LEICA

Alternative views on the Leica world by Erwin Puts

December 2015

goal for 2016

Photography has scientific roots as I told in my book ‘Leica Practicum” and recording the real world (the ‘unseen’ world) was a major preoccupation of the scientists/photographers of that period. When the Leica camera was introduced in 1924-1925 this focus on recording real life was even enhanced and as a response Leitz made a wide range of scientific accessories to enable the photographer to record life as never seen before. The photographic style did not change over a long period and the urge to record life (for documentary and/or remembrance purposes) dominated photography. The famous street photographers added a humanistic touch to this urge and their photography became known as testimonial or evidential photography. When the cheap and easy method of digital photography conquered the world the style changed again. Now the essence of photography is the so-called propaganda photography, very skillful in the hands of commercial advertisement and publicity photography, but also creeping into the journalistic photography. Notorious is the method of embedded photography in war zones, but it is also visible in more normal situations as press conferences and official photo-opportunities. The selfie is the most recent instant of this propaganda-style because the selfie is simply made to demonstrate how happy, rich or popular the maker is. There is a subtle but important difference between a 1950s box camera photograph of a holiday scene, made for personal use (remembrance), and a 2015s smartphone selfie, made for propaganda purposes because this image is instantly uploaded to the social media for public consumption and not for preserving a memory.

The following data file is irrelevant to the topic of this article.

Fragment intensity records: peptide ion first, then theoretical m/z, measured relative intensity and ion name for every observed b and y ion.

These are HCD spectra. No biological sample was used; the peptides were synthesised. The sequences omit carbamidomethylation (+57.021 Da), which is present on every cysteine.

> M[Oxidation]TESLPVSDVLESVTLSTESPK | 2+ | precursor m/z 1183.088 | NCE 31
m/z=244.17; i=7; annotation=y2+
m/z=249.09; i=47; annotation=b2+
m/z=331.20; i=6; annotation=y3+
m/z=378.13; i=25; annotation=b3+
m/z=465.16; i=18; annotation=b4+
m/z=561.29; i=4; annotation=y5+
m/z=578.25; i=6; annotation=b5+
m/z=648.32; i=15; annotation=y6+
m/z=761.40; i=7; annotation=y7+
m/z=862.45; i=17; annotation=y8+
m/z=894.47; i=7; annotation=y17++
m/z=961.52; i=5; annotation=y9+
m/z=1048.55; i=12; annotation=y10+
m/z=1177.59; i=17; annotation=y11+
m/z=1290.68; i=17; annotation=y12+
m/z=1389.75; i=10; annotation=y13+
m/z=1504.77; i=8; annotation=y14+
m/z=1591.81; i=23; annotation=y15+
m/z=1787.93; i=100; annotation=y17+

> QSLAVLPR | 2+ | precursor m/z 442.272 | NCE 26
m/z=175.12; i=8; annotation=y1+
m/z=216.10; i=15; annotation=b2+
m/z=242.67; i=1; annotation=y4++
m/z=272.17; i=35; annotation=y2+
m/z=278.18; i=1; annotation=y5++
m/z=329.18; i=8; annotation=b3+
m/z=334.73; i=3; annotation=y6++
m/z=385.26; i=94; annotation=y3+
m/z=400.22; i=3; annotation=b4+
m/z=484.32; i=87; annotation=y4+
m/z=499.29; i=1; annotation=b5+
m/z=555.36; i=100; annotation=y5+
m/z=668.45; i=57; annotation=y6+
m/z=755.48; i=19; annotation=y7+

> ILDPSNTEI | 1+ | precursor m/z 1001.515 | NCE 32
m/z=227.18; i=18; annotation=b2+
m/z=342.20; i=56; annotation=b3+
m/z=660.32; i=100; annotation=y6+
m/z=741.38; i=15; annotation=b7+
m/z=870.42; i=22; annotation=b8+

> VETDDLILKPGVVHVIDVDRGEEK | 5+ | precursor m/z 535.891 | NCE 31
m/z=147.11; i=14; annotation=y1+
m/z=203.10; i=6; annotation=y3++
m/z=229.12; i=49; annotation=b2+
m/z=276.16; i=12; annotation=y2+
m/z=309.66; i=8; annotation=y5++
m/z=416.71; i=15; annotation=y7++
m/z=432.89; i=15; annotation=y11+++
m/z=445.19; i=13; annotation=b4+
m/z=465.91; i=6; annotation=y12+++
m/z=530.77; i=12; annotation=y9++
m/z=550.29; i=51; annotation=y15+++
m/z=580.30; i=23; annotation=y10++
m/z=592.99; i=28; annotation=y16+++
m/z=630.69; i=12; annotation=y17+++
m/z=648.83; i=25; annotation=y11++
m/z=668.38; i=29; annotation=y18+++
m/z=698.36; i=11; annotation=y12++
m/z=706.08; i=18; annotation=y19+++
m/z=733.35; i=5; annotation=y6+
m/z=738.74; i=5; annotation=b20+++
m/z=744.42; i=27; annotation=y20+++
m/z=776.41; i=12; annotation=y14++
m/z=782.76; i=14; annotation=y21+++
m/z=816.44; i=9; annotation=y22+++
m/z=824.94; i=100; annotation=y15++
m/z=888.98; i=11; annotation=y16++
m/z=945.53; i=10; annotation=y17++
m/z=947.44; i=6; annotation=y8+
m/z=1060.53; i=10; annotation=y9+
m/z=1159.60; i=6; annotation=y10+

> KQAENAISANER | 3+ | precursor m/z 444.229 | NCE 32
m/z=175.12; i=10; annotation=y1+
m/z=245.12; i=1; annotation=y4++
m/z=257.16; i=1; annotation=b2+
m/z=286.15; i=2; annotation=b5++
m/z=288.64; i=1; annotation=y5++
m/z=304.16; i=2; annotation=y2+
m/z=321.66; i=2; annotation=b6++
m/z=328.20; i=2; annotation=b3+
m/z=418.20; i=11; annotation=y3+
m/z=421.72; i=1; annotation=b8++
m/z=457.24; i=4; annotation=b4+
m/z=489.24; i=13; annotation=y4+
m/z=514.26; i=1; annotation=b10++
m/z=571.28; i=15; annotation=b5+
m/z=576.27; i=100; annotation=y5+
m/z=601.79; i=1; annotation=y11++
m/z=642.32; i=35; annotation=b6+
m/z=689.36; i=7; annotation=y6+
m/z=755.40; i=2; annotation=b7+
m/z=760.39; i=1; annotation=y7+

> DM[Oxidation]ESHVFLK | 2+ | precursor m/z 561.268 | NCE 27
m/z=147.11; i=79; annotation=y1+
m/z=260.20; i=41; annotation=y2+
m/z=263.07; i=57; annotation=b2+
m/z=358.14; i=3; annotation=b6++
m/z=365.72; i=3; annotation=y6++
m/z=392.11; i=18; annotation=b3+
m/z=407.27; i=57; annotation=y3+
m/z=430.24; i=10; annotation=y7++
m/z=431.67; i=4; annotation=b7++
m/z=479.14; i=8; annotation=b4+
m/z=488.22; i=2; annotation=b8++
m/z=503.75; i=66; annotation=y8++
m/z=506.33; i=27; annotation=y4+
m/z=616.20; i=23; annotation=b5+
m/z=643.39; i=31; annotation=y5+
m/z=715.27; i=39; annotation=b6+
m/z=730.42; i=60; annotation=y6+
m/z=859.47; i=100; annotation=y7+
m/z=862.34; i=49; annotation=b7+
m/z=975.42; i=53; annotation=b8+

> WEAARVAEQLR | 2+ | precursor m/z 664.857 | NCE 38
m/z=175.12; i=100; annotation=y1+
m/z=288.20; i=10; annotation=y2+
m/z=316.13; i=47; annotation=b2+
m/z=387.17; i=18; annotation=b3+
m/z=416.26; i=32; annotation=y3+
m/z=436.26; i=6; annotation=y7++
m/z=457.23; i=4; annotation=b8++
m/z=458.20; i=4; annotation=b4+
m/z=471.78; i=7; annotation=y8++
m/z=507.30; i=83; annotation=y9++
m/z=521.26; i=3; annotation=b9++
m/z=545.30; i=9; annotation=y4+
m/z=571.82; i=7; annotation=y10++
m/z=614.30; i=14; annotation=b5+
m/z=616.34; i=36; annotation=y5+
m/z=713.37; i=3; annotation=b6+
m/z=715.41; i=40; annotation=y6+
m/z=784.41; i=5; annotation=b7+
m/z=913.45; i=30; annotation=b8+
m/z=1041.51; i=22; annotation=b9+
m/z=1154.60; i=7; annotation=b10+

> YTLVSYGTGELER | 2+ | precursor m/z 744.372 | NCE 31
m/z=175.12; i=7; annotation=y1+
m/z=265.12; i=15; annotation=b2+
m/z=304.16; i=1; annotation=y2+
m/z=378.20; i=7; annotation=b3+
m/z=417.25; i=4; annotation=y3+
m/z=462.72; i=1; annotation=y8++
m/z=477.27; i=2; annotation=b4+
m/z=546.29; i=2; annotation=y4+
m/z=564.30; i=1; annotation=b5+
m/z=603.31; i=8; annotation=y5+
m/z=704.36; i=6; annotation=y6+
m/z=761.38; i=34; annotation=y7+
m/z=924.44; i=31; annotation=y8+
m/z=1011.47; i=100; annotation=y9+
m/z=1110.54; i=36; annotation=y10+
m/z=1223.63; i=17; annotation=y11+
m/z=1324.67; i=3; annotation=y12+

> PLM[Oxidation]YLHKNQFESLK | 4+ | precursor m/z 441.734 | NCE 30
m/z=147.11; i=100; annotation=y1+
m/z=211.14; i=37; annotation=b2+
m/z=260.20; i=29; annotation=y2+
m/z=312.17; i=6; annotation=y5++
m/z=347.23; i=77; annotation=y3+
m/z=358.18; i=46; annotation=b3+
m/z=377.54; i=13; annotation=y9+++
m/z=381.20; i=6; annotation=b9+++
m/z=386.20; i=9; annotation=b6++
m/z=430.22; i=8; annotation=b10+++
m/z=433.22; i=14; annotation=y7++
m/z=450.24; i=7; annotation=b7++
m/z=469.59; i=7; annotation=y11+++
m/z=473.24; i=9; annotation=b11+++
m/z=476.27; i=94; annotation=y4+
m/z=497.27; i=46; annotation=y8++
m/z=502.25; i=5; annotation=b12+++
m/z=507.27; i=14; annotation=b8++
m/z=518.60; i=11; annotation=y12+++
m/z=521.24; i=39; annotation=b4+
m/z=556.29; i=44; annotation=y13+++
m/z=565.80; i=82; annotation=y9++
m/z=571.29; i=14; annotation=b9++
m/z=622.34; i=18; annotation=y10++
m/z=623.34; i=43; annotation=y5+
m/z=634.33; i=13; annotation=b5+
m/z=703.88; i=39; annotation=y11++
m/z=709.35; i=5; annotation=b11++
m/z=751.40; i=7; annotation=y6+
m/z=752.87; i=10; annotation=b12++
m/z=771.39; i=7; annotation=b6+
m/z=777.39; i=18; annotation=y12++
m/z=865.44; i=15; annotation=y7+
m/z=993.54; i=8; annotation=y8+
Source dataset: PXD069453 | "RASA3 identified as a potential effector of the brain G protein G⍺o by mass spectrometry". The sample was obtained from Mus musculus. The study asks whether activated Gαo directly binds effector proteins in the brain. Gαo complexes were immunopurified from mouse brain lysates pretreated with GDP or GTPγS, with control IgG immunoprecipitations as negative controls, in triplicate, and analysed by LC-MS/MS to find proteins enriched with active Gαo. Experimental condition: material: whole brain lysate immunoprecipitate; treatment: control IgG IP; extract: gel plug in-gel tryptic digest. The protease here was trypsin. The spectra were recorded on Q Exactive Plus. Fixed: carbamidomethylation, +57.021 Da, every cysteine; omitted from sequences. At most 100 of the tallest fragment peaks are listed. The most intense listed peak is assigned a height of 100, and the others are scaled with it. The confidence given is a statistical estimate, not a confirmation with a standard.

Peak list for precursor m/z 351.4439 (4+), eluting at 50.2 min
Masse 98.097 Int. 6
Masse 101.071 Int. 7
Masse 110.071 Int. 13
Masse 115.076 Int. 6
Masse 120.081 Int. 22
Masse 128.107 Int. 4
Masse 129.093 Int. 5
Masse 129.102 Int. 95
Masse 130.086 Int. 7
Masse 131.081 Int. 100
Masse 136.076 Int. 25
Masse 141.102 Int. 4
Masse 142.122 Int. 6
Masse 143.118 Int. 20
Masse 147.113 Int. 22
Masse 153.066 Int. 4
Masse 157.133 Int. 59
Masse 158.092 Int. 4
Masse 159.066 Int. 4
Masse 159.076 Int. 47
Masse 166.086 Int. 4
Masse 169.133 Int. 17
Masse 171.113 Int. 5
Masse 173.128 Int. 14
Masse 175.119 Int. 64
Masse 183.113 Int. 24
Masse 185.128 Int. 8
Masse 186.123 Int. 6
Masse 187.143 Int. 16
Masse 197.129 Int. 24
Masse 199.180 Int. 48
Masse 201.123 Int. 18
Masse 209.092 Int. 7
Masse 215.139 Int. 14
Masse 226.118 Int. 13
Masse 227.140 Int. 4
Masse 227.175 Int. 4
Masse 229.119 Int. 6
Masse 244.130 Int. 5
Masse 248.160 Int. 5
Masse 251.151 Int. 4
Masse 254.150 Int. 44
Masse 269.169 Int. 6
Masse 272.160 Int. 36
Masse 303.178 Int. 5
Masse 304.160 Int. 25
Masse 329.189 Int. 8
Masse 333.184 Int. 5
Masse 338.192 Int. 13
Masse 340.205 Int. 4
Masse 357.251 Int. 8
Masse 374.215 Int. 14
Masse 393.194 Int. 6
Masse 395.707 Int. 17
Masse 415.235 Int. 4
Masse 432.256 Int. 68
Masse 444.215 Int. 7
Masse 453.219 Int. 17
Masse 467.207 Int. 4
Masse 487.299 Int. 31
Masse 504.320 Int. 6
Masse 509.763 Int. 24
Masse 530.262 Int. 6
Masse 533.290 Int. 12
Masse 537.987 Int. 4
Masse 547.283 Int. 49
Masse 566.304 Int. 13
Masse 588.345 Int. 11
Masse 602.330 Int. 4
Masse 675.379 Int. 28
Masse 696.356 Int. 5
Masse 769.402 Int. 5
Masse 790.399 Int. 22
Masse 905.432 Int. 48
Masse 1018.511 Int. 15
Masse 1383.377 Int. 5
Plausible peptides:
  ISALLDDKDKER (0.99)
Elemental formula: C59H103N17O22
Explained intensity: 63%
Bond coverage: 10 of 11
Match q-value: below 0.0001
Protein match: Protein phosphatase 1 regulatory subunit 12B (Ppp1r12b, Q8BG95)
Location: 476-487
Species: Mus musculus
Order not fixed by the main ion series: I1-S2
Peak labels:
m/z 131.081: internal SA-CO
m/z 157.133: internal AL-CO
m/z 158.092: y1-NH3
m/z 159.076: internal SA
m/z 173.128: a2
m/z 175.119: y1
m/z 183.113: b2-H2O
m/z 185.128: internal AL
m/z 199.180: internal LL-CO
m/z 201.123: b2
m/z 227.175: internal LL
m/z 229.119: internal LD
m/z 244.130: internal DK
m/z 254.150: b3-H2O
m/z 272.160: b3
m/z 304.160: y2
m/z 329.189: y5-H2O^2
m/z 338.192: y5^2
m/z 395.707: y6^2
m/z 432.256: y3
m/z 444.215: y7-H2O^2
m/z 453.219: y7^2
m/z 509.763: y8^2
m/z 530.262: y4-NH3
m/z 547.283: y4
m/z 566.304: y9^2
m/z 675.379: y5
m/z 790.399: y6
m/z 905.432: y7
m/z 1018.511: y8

When one encounters a photo with the text attached, ‘made with Leica abc and lens xyz’ (and one may easily exchange Leica with Canon, Nikon or any other high grade camera system) there is a snippet of propaganda involved, because this statement has not only informational, but trivial value, but also demonstration value. It is intriguing that it is no longer possible to differentiate between camera types on the basis of the content or technical quality of the image (as was the case with analog pictures in the period 1950 -1980). When one looks at the various images in the camera brochures, issued by the main camera makers, it is very difficult (if not impossible?) to discern in these images that are clearly intended as illustrations of proof of performance the characteristic quality of the camera that is being profiled or in modern terms framed. The impact of post-processing and prepress technology is evidently at work here, but even when one looks at the raw images (the non-manipulated negatives so to speak) the digital technology is the great equalizing force that reduces most pictures to a common denominator. It is the challenge for 2016 to start making pictures with a true Leica substance and style.

Essence of Leica RF photography